This single stitching or frontal stitching therefore connects the harness 4, the belt 5, the protective envelope 3 and the vest. Once the vest 2 is inflated, the whole remains tight on the wearer.

A second section of non-inflatable reinforcing strap can optionally be used, as shown in FIG. 3. This second section is thus also attached by stitching to the belt 5, the vest 2 and the protective envelope 3, along the non-inflatable frontal strip.

Here again, as mentioned earlier, the stitching of the second section can extend along one or more protuberances which in turn extend along all or part of the non-inflatable frontal strip.

These two sections, whereof section 7, or section 7 alone, extends to the rear part 2 b of the vest 2, to pass respectively over the shoulders of the wearer.

This or these sections thus form a skeleton of stitched straps on the protective envelope 3, and assure a firm fit between the harness 4, the protective envelope 3, the vest 2, and the wearer.

As shown in this FIG. 3, the protective envelope 3 comprises a single front panel 6.

This front panel 6 has, above the belt 5, two external side edges, 6 a and 6 b, which arc curved and concave.

In this way, the axillary zone of the wearer is freed, benefiting mobility and arm movements. This is all the more important when the jacket 1 is worn for sailing.

As is also evident from FIG. 3, the vest 2 has an oblong configuration with a hole 11 offset to the rear part 2 b, to benefit passage 11 of the head of the wearer.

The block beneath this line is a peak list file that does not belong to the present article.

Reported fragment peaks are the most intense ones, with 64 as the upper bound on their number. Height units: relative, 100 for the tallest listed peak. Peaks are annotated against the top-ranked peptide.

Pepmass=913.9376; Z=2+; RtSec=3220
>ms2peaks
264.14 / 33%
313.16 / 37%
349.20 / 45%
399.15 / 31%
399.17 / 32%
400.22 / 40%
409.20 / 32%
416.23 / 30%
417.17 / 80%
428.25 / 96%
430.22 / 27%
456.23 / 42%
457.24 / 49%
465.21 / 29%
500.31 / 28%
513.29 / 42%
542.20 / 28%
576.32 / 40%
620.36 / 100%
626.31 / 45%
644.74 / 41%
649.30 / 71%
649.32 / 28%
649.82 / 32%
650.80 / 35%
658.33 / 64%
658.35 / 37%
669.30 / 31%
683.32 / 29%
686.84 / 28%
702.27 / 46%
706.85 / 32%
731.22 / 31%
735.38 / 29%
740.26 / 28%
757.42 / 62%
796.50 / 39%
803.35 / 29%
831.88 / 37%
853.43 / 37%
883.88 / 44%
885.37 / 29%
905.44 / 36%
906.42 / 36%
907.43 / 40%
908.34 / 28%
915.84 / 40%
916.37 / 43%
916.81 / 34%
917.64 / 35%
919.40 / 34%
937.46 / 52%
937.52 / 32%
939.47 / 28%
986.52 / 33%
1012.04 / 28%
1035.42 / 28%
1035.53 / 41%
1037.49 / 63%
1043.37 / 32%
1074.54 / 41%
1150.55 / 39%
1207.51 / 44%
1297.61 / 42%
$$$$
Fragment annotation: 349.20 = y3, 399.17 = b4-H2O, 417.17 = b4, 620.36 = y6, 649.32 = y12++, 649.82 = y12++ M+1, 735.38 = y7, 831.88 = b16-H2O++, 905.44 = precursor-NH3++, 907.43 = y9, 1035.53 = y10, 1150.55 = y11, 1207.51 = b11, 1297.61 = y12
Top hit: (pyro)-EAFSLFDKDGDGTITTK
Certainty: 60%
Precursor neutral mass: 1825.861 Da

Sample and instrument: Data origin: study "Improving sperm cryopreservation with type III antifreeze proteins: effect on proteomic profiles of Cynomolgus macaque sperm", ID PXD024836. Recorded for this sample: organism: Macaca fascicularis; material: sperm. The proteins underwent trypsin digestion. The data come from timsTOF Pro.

This ensemble form of the vest 2 further limits the risks of obstruction of airways of the wearer when this vest 2 is inflated.

This hole 11 is also delimited by the internal lateral edge 6 c of the front panel 6 of the protective envelope 3, forming the circumference.

The contour of this hole 11, once the jacket is being worn, therefore starts according to a rounded form around the xiphoid appendix of the wearer, therefore in the front part, extends to the rear part near the centre of the right trapezius muscle of the wearer by contouring his sternum to the right, passes to the rear of the neck of the wearer, returns to the front part near the left trapezius muscle then rejoins the xiphoid appendix by contouring the sternum to the left.

FIG. 4 schematically illustrates the jacket 1 in bottom plan view, with the vest 2 deflated and folded inside the protective envelope 3, the latter being closed such that the vest 2 cannot escape via the peripheral opening 3 a shown earlier relative to FIG. 1.

The other elements referenced in FIG. 4 are identical to those shown relatively in the preceding figures and are therefore not repeated here in detail.

The entirety of the above description is given by way of example and is does not limit the invention.

This is the case in particular of the form exact of the different elements of the jacket 1 of the invention.

Patent Citations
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Classifications
U.S. Classification441/118, 441/80, 441/88, 441/108, 441/106, 441/92
International ClassificationB63C9/15, B63C9/125, B63C9/08, B63C9/00
Cooperative ClassificationB63C9/1255
European ClassificationB63C9/125A
Legal Events
DateCodeEventDescription
Sep 24, 2013FPAYFee payment
Year of fee payment: 4
Nov 21, 2008ASAssignment
Owner name: DECATHLON, FRANCE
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Effective date: 20071229